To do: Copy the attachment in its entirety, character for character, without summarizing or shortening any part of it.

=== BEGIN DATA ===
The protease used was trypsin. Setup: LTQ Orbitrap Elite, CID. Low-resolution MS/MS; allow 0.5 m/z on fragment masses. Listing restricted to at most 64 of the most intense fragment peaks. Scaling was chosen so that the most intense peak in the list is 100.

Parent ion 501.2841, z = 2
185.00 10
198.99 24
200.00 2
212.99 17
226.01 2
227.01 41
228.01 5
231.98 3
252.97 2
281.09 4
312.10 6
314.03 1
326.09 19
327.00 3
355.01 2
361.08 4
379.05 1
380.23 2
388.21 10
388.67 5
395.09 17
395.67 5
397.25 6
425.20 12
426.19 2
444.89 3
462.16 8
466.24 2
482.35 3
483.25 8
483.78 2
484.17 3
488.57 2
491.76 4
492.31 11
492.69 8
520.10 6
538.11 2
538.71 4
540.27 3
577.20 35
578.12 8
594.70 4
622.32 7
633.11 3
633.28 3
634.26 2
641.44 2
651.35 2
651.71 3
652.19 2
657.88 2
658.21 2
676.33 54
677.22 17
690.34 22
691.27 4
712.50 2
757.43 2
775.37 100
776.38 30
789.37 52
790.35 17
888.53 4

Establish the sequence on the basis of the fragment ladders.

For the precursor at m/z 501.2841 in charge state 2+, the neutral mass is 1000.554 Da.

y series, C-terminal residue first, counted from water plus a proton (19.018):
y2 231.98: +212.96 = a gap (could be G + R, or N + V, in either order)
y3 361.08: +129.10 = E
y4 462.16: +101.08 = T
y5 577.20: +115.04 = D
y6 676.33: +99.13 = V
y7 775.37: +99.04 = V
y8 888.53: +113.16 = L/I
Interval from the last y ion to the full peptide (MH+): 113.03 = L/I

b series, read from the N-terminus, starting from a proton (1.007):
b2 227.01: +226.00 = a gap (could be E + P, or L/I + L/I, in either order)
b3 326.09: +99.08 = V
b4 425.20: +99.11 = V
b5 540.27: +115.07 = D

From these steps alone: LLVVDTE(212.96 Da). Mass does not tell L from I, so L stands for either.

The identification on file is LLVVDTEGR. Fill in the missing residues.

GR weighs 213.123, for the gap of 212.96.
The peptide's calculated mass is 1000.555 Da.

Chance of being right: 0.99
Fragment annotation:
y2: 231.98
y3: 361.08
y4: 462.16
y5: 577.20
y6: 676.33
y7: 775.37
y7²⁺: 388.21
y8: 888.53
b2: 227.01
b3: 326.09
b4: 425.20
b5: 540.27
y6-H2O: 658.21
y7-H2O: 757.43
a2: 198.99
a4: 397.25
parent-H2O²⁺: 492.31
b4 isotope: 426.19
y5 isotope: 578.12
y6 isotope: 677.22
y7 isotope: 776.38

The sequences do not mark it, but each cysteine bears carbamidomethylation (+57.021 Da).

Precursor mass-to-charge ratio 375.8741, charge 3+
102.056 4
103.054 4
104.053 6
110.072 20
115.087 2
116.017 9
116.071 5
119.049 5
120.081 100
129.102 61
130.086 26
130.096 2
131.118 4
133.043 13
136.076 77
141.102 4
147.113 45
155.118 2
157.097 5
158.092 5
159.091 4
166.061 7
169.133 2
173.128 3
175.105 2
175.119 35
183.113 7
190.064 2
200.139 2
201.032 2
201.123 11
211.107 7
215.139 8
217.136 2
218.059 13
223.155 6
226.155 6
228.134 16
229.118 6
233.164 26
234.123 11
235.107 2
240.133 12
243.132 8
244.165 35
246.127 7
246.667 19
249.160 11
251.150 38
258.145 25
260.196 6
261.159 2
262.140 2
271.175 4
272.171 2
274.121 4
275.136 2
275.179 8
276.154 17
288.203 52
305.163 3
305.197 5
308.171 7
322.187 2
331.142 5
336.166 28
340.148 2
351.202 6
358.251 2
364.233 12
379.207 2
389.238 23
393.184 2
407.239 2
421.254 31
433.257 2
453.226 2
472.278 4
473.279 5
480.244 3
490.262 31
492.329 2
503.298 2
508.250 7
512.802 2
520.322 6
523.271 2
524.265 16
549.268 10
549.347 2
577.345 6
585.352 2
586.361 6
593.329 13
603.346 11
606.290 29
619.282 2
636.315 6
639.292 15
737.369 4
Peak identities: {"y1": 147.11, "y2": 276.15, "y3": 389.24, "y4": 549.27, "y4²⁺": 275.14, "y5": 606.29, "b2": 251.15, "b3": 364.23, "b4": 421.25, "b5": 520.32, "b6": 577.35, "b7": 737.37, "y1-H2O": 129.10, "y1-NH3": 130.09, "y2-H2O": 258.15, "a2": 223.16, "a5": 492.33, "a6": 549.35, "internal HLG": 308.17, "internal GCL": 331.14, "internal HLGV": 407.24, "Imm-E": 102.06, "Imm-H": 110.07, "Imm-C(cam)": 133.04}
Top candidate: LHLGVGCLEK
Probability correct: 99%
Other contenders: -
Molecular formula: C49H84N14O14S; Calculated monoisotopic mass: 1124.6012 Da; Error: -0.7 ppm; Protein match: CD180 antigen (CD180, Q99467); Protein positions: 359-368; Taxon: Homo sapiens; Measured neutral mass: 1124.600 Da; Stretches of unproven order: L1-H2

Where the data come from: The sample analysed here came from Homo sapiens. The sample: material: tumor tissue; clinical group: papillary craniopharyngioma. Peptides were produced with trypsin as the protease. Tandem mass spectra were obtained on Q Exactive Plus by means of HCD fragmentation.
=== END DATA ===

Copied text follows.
The protease used was trypsin. Setup: LTQ Orbitrap Elite, CID. Low-resolution MS/MS; allow 0.5 m/z on fragment masses. Listing restricted to at most 64 of the most intense fragment peaks. Scaling was chosen so that the most intense peak in the list is 100.

Parent ion 501.2841, z = 2
185.00 10
198.99 24
200.00 2
212.99 17
226.01 2
227.01 41
228.01 5
231.98 3
252.97 2
281.09 4
312.10 6
314.03 1
326.09 19
327.00 3
355.01 2
361.08 4
379.05 1
380.23 2
388.21 10
388.67 5
395.09 17
395.67 5
397.25 6
425.20 12
426.19 2
444.89 3
462.16 8
466.24 2
482.35 3
483.25 8
483.78 2
484.17 3
488.57 2
491.76 4
492.31 11
492.69 8
520.10 6
538.11 2
538.71 4
540.27 3
577.20 35
578.12 8
594.70 4
622.32 7
633.11 3
633.28 3
634.26 2
641.44 2
651.35 2
651.71 3
652.19 2
657.88 2
658.21 2
676.33 54
677.22 17
690.34 22
691.27 4
712.50 2
757.43 2
775.37 100
776.38 30
789.37 52
790.35 17
888.53 4

Establish the sequence on the basis of the fragment ladders.

For the precursor at m/z 501.2841 in charge state 2+, the neutral mass is 1000.554 Da.

y series, C-terminal residue first, counted from water plus a proton (19.018):
y2 231.98: +212.96 = a gap (could be G + R, or N + V, in either order)
y3 361.08: +129.10 = E
y4 462.16: +101.08 = T
y5 577.20: +115.04 = D
y6 676.33: +99.13 = V
y7 775.37: +99.04 = V
y8 888.53: +113.16 = L/I
Interval from the last y ion to the full peptide (MH+): 113.03 = L/I

b series, read from the N-terminus, starting from a proton (1.007):
b2 227.01: +226.00 = a gap (could be E + P, or L/I + L/I, in either order)
b3 326.09: +99.08 = V
b4 425.20: +99.11 = V
b5 540.27: +115.07 = D

From these steps alone: LLVVDTE(212.96 Da). Mass does not tell L from I, so L stands for either.

The identification on file is LLVVDTEGR. Fill in the missing residues.

GR weighs 213.123, for the gap of 212.96.
The peptide's calculated mass is 1000.555 Da.

Chance of being right: 0.99
Fragment annotation:
y2: 231.98
y3: 361.08
y4: 462.16
y5: 577.20
y6: 676.33
y7: 775.37
y7²⁺: 388.21
y8: 888.53
b2: 227.01
b3: 326.09
b4: 425.20
b5: 540.27
y6-H2O: 658.21
y7-H2O: 757.43
a2: 198.99
a4: 397.25
parent-H2O²⁺: 492.31
b4 isotope: 426.19
y5 isotope: 578.12
y6 isotope: 677.22
y7 isotope: 776.38

The sequences do not mark it, but each cysteine bears carbamidomethylation (+57.021 Da).

Precursor mass-to-charge ratio 375.8741, charge 3+
102.056 4
103.054 4
104.053 6
110.072 20
115.087 2
116.017 9
116.071 5
119.049 5
120.081 100
129.102 61
130.086 26
130.096 2
131.118 4
133.043 13
136.076 77
141.102 4
147.113 45
155.118 2
157.097 5
158.092 5
159.091 4
166.061 7
169.133 2
173.128 3
175.105 2
175.119 35
183.113 7
190.064 2
200.139 2
201.032 2
201.123 11
211.107 7
215.139 8
217.136 2
218.059 13
223.155 6
226.155 6
228.134 16
229.118 6
233.164 26
234.123 11
235.107 2
240.133 12
243.132 8
244.165 35
246.127 7
246.667 19
249.160 11
251.150 38
258.145 25
260.196 6
261.159 2
262.140 2
271.175 4
272.171 2
274.121 4
275.136 2
275.179 8
276.154 17
288.203 52
305.163 3
305.197 5
308.171 7
322.187 2
331.142 5
336.166 28
340.148 2
351.202 6
358.251 2
364.233 12
379.207 2
389.238 23
393.184 2
407.239 2
421.254 31
433.257 2
453.226 2
472.278 4
473.279 5
480.244 3
490.262 31
492.329 2
503.298 2
508.250 7
512.802 2
520.322 6
523.271 2
524.265 16
549.268 10
549.347 2
577.345 6
585.352 2
586.361 6
593.329 13
603.346 11
606.290 29
619.282 2
636.315 6
639.292 15
737.369 4
Peak identities: {"y1": 147.11, "y2": 276.15, "y3": 389.24, "y4": 549.27, "y4²⁺": 275.14, "y5": 606.29, "b2": 251.15, "b3": 364.23, "b4": 421.25, "b5": 520.32, "b6": 577.35, "b7": 737.37, "y1-H2O": 129.10, "y1-NH3": 130.09, "y2-H2O": 258.15, "a2": 223.16, "a5": 492.33, "a6": 549.35, "internal HLG": 308.17, "internal GCL": 331.14, "internal HLGV": 407.24, "Imm-E": 102.06, "Imm-H": 110.07, "Imm-C(cam)": 133.04}
Top candidate: LHLGVGCLEK
Probability correct: 99%
Other contenders: -
Molecular formula: C49H84N14O14S; Calculated monoisotopic mass: 1124.6012 Da; Error: -0.7 ppm; Protein match: CD180 antigen (CD180, Q99467); Protein positions: 359-368; Taxon: Homo sapiens; Measured neutral mass: 1124.600 Da; Stretches of unproven order: L1-H2

Where the data come from: The sample analysed here came from Homo sapiens. The sample: material: tumor tissue; clinical group: papillary craniopharyngioma. Peptides were produced with trypsin as the protease. Tandem mass spectra were obtained on Q Exactive Plus by means of HCD fragmentation.